Teacher Performance, Instructional Leadership, and Data Stories

This morning I read in the USA Today that doctor visits are down in the country and 66% of Americans say their health is “excellent” or “very good.” Add the additional 24% who report their health is “good” and you have 90% of the population feeling pretty satisfied about their health. Two pages later in the same paper an article on extreme obesity states the number of adults 100 pounds or more overweight has nearly doubled since 2000, and that two-thirds of Americans are either overweight or obese. What??? The data just don’t make sense. Something is askew. We live in a sea of data, and so much of it misconstrue the truth. Take instruction and student achievement. In a 2009 report from the New Teacher Project, 99% of teachers were deemed proficient or higher by school administrators (This will/should change dramatically through teacher and principal evaluation measures under Race to the Top), yet the 2009 Averaged Freshman Graduate Rate was 76%. If virtually all our teachers are proficient, shouldn’t the same hold for our students?

Data tell stories, and oftentimes, those stories are fictional. In terms of instructional quality, we have a talented teacher workforce misunderstood by the public. Fiscal challenges, school reform, and public vilification of educators are burdens the profession carries. Confounding all this is a dearth of instructional leadership, particularly at the high school level (hence the disconnect between teacher performance and student achievement). To be fair, we are asking principals to do the impossible. Besides conducting evidence-based teacher observations, implementing common core state standards, and managing school reform, we expect principals to manage bus schedules, monitor cafeterias, meet with parents and district office personnel, handle discipline issues, respond to community crises, manage state and local testing schedules, address cyberbullying, implement response to intervention, conduct annual professional performance reviews, and the list goes on. We’re placing superhuman expectations on our school leaders, and it’s time to rethink how we define, develop, and distribute instructional leadership.

At the risk of oversimplifying things, we need to reevaluate our instructional leadership definition.  Partnerships, leader licensure, leadership preparation programs, and educator roles and responsibilities need rethinking if we hope to improve the instructional leadership within our nation’s schools. In terms of partnerships, state education departments, institutes of higher education, and school districts need to work together on increasing support for existing principals, raising the rigor and authenticity of principal preparation programs, and cultivating teacher leadership pathways. At the local, state and national levels, we must change our lens on teachers and their role as instructional leaders. We’re presently implementing major reform in the areas of curriculum, assessments, and professional evaluations, but we’ve yet to adequately transform the manner in which instructional leadership occurs.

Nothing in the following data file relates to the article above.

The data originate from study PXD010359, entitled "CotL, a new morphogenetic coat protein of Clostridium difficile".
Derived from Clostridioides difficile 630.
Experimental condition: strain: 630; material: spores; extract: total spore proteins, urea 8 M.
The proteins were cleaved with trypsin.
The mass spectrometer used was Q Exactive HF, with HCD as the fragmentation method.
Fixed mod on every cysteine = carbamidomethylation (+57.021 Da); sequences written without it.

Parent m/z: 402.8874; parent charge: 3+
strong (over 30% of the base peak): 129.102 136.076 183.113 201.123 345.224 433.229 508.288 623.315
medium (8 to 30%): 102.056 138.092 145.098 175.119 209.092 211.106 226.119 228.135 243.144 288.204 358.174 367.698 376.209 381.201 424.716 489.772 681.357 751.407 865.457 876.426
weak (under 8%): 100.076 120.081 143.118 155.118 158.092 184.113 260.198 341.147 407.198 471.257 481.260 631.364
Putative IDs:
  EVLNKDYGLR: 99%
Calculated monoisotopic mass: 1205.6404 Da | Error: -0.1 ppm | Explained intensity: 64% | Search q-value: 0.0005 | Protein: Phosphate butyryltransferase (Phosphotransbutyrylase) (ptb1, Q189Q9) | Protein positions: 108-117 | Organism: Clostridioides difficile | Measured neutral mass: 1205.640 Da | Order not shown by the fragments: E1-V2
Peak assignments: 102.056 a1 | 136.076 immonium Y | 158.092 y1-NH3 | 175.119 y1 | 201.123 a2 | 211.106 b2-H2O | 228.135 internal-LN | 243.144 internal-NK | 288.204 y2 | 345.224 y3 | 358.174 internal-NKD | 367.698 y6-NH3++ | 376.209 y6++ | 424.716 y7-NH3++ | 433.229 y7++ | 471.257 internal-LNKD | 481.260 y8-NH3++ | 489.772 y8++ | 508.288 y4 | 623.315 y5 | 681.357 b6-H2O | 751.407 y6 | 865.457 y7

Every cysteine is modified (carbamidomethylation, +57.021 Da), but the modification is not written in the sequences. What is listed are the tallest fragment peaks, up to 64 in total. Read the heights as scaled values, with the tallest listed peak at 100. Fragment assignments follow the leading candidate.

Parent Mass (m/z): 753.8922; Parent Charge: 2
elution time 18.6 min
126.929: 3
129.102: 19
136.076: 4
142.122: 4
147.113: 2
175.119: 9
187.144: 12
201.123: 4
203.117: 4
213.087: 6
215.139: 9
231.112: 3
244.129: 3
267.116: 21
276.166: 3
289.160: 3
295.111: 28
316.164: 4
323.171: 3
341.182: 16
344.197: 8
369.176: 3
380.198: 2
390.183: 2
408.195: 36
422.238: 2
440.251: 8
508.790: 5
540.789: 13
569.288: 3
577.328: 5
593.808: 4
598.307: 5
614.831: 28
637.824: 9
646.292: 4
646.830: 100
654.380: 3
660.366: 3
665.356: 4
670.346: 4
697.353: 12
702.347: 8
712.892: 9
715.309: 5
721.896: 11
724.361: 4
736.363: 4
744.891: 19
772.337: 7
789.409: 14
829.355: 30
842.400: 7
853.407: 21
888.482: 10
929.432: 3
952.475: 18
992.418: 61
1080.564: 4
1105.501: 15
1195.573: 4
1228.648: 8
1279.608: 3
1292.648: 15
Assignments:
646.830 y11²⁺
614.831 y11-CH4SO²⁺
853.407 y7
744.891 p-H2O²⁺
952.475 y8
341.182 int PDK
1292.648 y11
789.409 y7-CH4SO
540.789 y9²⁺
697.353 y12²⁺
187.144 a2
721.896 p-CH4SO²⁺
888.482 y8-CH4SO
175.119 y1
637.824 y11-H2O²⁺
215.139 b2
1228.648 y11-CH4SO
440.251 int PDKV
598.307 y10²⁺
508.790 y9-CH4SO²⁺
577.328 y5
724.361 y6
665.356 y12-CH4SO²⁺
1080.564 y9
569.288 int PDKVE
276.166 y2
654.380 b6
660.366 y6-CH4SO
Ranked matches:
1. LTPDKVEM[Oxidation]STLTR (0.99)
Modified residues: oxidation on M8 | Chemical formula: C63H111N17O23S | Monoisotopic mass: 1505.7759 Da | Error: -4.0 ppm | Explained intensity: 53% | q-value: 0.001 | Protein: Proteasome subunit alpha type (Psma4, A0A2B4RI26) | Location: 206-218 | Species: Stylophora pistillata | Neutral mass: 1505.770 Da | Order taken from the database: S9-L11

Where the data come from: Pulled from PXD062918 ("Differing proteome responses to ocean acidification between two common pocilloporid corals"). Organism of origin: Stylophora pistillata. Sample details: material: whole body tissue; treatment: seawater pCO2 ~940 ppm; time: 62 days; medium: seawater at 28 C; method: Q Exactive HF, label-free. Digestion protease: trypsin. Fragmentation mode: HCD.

We’re still holding on to the “Captain of the ship” model of leadership, which in this era of school reform is like trying to put a square peg in a round hole. We need teacher leadership to help implement and sustain the important reforms of Race to the Top. Unfortunately, few states have gone down the teacher leadership path at the policy or licensure level.  Exceptions include Tennessee’s Teacher Leader Endorsement Codes (441, 442, 443) and Ohio’s Teacher Leader Certificate/Endorsement that offer career pathways for teachers to become instructional leaders. For those individuals seeking building leader certification, licensure tests must be more rigorous and performance-based. In New York, new school building leader assessments scheduled for release in 2014 will require principal candidates to demonstrate skills in school improvement (ie. leading data inquiry teams), have clinical leadership experiences, and participate in school improvement teams tied to raising student achievement.

We have a leveraged opportunity to transform the system, and the data suggests anything is possible. If we truly value and want instructional leadership in our schools, then the system must change. Otherwise, the data stories of our schools will remain status quo.